But Memory Lane is not often a safe place for me to be.  Most of the places there are kind of sketchy and I know I don’t want to be there but they’re like bad restaurants that have really good free samples.  For instance, one Memory might say, “Hey, remember that time you went swimming at your sister’s friend’s pool?  And it was a lot of fun?”  And then I’d be like “Yeah!  I do remember that!”  And then I would enter all the way into that memory and remember that I also tried to push my sister’s friend’s big brother into the pool while he was preparing to take a dive, and it had absolutely no effect.  And I was so embarrassed that I remember it a decade and some change later.  (It was all because of an episode of Dexter’s Lab I watched, which just goes to show that children will try to imitate what they see on TV)

Imitating TV

My point in giving you this jumbled preamble is that the next few posts will be hard for me in a way.  Much like the memory shared above, the memories and truths about these books will be hard to share.  Because some of the things I wrote in my books could be embarrassing, but we have to learn from those things, so I will share them even if it means baring my soul to the whole Internet.

So the next post you see will be all about The Dreamcatchers, my first ever book.  Which I have written about before, so you might read some things you already know.  And obviously I will try to include as many pictures as I can, as well as a somewhat structured format.  We’ll see how it goes.  Overall I think I want to talk about: The Dreamcatchers, Leaves, and Familiar.  Maybe some others if I have the time and attention span.

Anyhoo, that wasn’t a real post, but you still get a Word of the Day and a comic.

Tune in next time for a look at The Dreamcatchers.

Word of the Day: Retrospective (adj) – Directed to the past; contemplative of past situations, events, etc.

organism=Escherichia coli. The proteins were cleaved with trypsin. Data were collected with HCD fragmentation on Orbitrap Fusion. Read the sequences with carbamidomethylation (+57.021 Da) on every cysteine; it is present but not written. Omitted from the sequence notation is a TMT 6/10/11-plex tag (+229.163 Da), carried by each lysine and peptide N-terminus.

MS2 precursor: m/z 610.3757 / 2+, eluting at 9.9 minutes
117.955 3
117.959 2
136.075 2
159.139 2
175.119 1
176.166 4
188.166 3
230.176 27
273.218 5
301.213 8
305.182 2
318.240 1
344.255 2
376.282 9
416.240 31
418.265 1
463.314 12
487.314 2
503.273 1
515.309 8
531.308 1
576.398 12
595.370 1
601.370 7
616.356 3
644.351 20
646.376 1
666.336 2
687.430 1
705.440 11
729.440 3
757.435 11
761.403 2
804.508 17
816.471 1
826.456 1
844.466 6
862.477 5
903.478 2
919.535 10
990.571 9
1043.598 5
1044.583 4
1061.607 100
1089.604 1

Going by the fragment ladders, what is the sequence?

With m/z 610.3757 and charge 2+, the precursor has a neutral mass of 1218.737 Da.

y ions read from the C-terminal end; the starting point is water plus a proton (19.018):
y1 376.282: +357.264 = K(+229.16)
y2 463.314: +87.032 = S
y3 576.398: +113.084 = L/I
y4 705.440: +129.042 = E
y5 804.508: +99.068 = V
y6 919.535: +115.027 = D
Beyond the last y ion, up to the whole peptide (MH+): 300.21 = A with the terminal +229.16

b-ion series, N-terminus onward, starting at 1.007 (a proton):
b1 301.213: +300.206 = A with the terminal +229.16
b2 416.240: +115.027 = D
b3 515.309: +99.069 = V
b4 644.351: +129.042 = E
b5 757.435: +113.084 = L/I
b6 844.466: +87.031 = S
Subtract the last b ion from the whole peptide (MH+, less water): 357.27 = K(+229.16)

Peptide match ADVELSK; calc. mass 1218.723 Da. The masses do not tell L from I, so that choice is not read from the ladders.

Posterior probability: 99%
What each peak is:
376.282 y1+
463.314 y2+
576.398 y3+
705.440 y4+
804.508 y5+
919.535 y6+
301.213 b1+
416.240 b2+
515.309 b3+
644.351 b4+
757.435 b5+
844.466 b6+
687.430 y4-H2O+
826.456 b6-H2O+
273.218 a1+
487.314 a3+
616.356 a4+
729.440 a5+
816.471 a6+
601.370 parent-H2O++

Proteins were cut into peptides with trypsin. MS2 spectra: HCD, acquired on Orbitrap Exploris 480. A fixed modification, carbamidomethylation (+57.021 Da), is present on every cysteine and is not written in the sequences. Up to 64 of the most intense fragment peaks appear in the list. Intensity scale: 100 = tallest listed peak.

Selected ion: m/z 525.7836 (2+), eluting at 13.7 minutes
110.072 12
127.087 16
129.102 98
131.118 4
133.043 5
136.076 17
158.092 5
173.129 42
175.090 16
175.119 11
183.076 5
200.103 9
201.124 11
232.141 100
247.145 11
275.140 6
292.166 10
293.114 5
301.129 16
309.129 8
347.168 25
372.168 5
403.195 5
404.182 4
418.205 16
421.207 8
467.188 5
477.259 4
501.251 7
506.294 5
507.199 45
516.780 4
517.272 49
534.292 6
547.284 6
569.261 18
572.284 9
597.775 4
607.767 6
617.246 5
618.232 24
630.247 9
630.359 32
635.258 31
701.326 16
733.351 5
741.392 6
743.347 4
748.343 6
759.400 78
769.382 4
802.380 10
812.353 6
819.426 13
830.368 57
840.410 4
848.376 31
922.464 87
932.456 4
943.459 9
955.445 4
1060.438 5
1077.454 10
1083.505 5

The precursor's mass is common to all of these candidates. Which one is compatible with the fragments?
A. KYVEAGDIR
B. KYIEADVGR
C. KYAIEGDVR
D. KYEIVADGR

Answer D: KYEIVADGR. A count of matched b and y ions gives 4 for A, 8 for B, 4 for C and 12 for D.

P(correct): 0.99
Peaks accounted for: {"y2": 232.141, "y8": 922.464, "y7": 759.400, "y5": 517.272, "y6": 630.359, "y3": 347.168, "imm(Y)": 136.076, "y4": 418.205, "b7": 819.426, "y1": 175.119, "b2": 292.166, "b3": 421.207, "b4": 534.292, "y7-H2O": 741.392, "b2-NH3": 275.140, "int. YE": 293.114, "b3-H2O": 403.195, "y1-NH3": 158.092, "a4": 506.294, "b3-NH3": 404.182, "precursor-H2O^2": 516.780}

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Let’s talk about sexism, shall we?  Instead of cartoons today, I’m going to use commercials to illustrate my points.

As many people know, a lot of sexism is directed at women.  So much so, in fact, that when the idea of applying it to men even occurs, people tend to call it “reverse sexism.”  Which is not a real thing, but they’ve forgotten that “sexism” applies to any kind of negative, prejudicial treatment based on one’s sex.  And the term “sex” in this case refers to Male and Female.  (Note that “sex” is different from “gender.”  I can’t even write a blog post on the treatment of people of different genders because my brain will explode from all the emotions running through me.)

Now I can’t blame people for thinking “sexism” only applies to women.  After all, women were the ones who had to fight for the right to vote.  And women are the ones who are constantly characterized as the “mothers” in commercials who clean up after their kids, pets, and doofy husbands.  (Instead of referring you to one specific commercial, I’d like to refer you to Sarah Haskins, who once did a fantastically amusing segment called Target Women)

I would seriously recommend watching all of Target Women, since it’s a pretty amazing show.